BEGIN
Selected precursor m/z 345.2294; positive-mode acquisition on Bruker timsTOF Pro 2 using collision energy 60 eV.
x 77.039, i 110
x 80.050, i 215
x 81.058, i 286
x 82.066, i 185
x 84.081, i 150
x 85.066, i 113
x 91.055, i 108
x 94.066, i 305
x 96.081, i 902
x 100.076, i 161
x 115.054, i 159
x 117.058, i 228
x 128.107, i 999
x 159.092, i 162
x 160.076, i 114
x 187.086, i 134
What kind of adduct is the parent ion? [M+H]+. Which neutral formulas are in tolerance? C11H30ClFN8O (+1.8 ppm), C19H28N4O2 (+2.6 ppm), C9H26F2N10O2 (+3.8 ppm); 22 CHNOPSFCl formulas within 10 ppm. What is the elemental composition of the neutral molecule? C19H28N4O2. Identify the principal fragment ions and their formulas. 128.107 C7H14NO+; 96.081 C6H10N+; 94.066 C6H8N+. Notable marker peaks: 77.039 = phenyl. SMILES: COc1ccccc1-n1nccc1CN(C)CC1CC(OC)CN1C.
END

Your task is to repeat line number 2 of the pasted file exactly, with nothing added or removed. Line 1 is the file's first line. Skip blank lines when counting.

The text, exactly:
x 77.039, i 110